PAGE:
Egyptian's View Point - Cleopatra's Mystery Lives On

Egyptian View-Point

Egyptian View-Point By
By Adel Murad

Cleopatra's Mystery Lives On

A Roman Bust of Cleopatra

Reports of Cleopatra's beauty are apparently exaggerated, according to articles published in the British media. On the occasion of her exhibition this month in the British Museum in London, some reports in the media would have us believe that Cleopatra was hook-nosed, dumpy and had bad teeth!

A report in a "quality" publication said that "Cleopatra, the queen of ancient Egypt who seduced Julius Caesar and Mark Anthony with her supposedly irresistible beauty, has been revealed as short, frumpish and in need of a good dentist.. eleven statues show the queen as plain looking with a streak of sterness, and (she) appears to be plump".

Yet, throughout the lengthy reports, no hard evidence was given for the ugly cartoons published supposedly depicting the legendary queen. Furthermore, no explanation has been given for her magical influence and ability to seduce the most powerful men of her time. Her charm was attributed only to strength of character and mental charisma.

Even the statues on display and the coins carrying Cleopatra's head show a royal looking image with firm features and wide eyes. There may be a slight exaggeration of the nose proportion in one of the statues, but the coin illustrates a fine pointed nose, in good proportion to the face. Cleopatra was certainly not ugly.

Unless it is a publicity stunt for the exhibition, no self-respecting Egyptologist would take such descriptions of Cleopatra seriously. Even the curators of the British Museum admit that very few portraits of the queen survived, and they are anything but consistent. The evidence of contemporary description of Cleopatra was discounted out of hand, in these reports, because the writers, such as Cicero, were born a few years after Cleopatra's death. There was mention of her irresistible charm, her seductive voice and eloquent speech. Cicero wrote in the first century BC:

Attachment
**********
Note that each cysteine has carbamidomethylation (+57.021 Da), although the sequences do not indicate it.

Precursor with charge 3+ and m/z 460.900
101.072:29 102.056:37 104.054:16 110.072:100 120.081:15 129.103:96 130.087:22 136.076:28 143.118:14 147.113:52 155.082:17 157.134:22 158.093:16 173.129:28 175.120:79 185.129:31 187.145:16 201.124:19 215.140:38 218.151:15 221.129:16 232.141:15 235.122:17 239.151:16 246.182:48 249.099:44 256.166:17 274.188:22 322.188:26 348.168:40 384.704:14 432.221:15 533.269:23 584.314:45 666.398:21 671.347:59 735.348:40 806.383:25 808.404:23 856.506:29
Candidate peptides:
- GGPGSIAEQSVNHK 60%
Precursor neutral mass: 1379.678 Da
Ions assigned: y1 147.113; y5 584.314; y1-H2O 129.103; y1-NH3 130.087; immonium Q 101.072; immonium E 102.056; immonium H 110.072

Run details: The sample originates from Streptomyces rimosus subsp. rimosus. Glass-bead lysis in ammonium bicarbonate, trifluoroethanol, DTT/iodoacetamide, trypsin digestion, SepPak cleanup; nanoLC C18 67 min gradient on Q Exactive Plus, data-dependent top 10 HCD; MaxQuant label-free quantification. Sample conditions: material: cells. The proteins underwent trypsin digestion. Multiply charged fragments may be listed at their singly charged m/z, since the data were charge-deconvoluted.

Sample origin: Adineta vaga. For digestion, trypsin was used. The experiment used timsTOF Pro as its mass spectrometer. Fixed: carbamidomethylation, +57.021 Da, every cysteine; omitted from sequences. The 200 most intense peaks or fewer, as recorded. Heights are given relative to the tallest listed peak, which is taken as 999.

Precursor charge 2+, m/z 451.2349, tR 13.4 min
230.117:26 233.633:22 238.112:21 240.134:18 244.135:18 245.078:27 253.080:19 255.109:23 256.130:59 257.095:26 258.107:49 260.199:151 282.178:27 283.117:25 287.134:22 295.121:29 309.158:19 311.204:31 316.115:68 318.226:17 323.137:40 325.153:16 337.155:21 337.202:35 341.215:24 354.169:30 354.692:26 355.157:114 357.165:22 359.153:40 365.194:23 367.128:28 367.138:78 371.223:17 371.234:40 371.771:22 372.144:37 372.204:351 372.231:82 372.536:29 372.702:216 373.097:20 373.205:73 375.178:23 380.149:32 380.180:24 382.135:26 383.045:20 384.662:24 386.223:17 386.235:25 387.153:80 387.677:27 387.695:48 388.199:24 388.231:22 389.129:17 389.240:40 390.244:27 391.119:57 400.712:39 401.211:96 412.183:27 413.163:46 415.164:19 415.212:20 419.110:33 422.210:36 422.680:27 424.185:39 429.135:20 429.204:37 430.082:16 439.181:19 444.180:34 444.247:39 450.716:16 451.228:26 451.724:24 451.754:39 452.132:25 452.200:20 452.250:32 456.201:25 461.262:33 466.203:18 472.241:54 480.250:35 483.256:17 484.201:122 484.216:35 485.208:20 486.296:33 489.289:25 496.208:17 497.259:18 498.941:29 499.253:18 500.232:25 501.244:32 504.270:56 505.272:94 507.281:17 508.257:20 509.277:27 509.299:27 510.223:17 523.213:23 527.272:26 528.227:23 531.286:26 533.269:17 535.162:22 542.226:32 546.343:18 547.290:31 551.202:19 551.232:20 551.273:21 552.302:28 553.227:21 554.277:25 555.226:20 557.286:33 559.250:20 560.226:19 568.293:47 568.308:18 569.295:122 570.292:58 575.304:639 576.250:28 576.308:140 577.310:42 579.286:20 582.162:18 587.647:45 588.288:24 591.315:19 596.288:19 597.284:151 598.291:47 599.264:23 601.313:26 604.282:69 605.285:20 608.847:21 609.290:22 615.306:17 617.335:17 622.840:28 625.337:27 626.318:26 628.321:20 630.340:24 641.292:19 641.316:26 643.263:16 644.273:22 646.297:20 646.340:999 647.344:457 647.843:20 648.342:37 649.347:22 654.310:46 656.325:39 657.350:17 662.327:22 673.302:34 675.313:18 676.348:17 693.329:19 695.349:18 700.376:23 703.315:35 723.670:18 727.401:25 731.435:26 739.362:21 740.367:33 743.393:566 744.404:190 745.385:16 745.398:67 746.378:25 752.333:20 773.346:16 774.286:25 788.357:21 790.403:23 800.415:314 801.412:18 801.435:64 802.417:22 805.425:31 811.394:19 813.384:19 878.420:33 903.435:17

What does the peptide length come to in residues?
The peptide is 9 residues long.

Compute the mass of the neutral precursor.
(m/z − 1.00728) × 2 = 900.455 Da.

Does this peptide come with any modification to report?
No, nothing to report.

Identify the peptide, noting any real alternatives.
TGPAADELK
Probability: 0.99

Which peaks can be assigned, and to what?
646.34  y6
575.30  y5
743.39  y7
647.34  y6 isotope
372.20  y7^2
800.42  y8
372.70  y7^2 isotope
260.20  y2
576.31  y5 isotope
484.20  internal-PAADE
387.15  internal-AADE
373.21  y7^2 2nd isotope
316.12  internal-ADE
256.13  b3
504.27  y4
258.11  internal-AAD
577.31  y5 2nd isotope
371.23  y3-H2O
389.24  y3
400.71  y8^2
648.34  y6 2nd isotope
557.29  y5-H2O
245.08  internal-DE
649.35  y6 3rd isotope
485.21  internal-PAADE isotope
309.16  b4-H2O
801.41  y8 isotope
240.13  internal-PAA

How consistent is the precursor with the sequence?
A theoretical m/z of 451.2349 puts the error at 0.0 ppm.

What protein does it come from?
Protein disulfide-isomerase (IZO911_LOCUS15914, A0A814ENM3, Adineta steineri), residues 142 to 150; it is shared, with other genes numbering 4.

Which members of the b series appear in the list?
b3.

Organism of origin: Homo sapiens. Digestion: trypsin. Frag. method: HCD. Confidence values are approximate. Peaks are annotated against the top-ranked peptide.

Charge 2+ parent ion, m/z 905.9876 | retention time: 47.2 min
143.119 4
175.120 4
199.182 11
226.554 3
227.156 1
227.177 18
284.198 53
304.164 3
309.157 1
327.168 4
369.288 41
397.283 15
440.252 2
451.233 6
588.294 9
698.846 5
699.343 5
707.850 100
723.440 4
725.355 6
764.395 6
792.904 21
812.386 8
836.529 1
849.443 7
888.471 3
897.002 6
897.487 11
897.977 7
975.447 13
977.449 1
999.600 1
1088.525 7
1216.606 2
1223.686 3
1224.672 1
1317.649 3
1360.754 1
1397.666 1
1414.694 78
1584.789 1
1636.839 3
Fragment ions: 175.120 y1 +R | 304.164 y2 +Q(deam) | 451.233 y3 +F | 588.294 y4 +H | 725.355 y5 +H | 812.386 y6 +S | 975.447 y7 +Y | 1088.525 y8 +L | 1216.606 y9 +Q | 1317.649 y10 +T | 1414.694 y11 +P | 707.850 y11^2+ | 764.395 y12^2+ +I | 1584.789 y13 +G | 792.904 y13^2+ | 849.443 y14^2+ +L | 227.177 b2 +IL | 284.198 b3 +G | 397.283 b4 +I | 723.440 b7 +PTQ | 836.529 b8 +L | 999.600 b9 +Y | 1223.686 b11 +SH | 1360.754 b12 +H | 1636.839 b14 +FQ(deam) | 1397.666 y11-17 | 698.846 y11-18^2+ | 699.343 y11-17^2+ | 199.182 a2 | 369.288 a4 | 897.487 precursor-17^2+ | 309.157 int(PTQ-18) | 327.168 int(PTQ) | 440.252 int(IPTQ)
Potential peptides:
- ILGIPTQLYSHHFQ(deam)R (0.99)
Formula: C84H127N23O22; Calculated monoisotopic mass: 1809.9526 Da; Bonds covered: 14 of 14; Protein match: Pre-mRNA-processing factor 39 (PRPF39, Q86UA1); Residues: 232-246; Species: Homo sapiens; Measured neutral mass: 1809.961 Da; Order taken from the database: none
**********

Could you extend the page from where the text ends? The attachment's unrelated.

"Her character, which pervaded her actions in an inexplicable way when meeting people, was utterly spellbinding. The sound of her voice was sweet when she talked".

The evidence given for being fat, is also flimsy. Her ancestors were believed to suffer from weight problems! There is also no evidence of Cleopatra being only 5 ft. tall, except a description in a recent catalogue that she was "petite". As for the alleged teeth problem, that was attributed to "eating the awful Egyptian bread"! In the same report, the ancient queen was described as "taking care of herself. Her diet, including plenty of fruit and vegetables as well as fish and meat, was healthily balanced". This apparent contradiction was not explained by the writer.

The issue of Cleopatra's beauty is beyond doubt. The love of two powerful men of her era testified to that. Caesar went as far as putting up a golden statue of Cleopatra in the Temple of Venus in Rome, making her the first living human to share a temple with a Roman God - a frank recognition of her divinity and beauty by Caesar himself.


Greetings in Arabic

There are many expressions of greetings in Arabic (Egyptian dialect), which vary according to the occasion. Arabic is more formal than English but it is also warm with rich expressions of sincere feelings. These are some of these greetings:

(For formal occasions, the following greeting can be said to men and women alike, to individuals and groups):






as-salam 'aleykum

.wa 'aleykum as-salam

ahlan wa sahlan
ahlan bik (to a man)
ahlan biki (to a woman)
ahlan bikum (to a group)

Other variations can be heard such as a repeat of the same statement, ahlan wa sahlan or marhab (a synonym for welcome)

Good Morning


Good evening

Good night


Pleased to meet you

How are you



sabaH el-kheir
sabaH en-noor

messa' el-kheir
messa' en-noor

tisbaH 'ala kheir (to a man)
tisbaHi 'ala kheir (to a woman)
tisbaHu 'ala kheir (to a group)
wenta bikheir (to a man)
wenti bikheir (to a woman)
wentum bikheir (to a group)

tasharafna (general/formal)

izzayak? (to a man)
izzayik? (to a woman)
izzayukum? (to a group)
il Hamdu lilah or, alhamdulillah

ma'as salama
ma'as salama


Egyptian Proverb:

Dawam il Haal min al muHaal:

It is impossible for things to remain constant. Used to denote change of fortunes and inevitability of change.


Egyptian Quotations:

"It is our pleasure to receive every tourist in Egypt as an honoured guest and a VIP", Minister of Tourism in a recent German tourist trade show.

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Last Updated: August 21st, 2011